I have to confess to being quite excited about this new version of Carrie. Although a massive fan of the original, and of Brian De Palma in general, even I can admit that it must have dated a fair amount with all the spilt screen/super slo mo/floating fire hose/big, big hair shenanigans. Plus the story is still one of Stephen King’s best with the central core of the tale, a bullied outsider with special powers, still being a strong and resonant one. What’s more, the talented Kimberly Peirce is directing this, so we have a strong female voice directing a story consisting almost entirely of female characters. What could go wrong? Well… nothing. Nothing went wrong, Carrie in 2013 is perfectly fine, not great; just fine. But let us also not forget that this isn’t the second time Carrie has been filmed, no it’s the third. A TV movie was made in 2002, but we’ll get to that in a bit…
Chloe Grace Mortez leads the way as Carrie in this 2013 version and a fine job she does, catching the balance between sweet and really rather weird, although she’s never actually creepy. We are very much on her side as she is humiliated when she has her first period in the school showers and the other girls throw tampons at her yelling “Plug it up!” In the other two versions Carrie really is a disconnected, freaky woman-child who, while you sympathise with her, isn’t that easy to like. Here, whether it’s on purpose or just because of Mortez’s natural charm, Carrie really is just an oddball striving to be accepted and normal, and if the odds weren’t so stacked against her, you feel like maybe she could make it.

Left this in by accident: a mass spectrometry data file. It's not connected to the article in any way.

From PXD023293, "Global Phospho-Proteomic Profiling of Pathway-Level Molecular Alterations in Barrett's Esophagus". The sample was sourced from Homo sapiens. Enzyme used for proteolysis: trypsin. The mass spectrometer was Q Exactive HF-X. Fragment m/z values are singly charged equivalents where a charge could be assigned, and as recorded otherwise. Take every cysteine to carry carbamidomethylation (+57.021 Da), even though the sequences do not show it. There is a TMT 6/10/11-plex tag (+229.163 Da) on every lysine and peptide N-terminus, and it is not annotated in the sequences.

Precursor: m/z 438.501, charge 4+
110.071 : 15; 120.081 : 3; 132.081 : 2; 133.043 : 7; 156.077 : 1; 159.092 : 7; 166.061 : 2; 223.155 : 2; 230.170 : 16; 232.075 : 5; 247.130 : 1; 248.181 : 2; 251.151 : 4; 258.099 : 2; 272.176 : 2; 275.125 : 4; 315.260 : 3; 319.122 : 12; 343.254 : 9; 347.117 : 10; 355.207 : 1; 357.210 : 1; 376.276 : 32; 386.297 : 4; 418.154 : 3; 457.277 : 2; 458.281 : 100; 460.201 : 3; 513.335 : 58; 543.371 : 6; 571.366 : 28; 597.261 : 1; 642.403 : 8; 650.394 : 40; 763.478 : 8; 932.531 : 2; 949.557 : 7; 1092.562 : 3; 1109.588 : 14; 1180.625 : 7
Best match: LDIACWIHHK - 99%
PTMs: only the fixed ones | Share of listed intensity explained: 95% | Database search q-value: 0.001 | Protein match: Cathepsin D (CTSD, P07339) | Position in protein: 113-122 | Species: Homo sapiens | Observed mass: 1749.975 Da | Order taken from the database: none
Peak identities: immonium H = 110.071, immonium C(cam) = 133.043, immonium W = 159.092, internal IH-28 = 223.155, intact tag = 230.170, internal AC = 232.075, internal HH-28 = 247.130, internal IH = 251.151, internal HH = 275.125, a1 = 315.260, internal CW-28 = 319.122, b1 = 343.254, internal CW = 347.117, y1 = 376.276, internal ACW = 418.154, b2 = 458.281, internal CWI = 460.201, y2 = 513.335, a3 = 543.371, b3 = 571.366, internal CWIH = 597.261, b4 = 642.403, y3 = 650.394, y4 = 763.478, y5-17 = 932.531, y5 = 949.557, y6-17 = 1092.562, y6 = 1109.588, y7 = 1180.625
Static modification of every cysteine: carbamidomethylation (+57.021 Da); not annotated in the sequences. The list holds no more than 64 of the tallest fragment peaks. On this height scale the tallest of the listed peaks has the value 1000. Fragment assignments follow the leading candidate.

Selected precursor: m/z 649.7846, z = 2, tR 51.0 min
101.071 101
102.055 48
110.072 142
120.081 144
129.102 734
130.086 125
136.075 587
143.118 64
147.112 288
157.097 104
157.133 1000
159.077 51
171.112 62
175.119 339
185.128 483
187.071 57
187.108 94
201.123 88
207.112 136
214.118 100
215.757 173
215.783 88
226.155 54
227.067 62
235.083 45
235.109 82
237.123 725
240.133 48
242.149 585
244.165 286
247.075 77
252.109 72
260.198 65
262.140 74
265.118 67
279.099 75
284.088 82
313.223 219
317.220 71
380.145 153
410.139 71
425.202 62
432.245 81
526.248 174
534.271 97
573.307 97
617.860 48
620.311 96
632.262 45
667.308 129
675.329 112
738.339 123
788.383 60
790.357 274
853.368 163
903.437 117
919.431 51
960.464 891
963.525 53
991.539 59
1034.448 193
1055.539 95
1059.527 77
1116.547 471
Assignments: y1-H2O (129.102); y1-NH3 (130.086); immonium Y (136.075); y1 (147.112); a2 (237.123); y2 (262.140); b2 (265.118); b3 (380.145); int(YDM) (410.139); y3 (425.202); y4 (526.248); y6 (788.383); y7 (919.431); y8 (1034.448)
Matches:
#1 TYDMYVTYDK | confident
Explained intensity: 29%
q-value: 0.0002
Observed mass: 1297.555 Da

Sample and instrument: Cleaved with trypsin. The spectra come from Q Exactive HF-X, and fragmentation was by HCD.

Unfortunately two women stand in her way to happiness, and thanks to King’s prose, they are two of the most evil women in fiction. Julianne Moore plays Carrie’s mum, Margaret, with horrific malice. One minute she’s throwing her daughter in a cupboard, the next cuddling her goodnight. She also does a fair amount of self mutilation and head banging. How are you meant to cope with a mother like that? No child should have to deal with this behaviour, least of all one with telekinesis. You can always rely on Moore to put her all into a role, and this is no exception.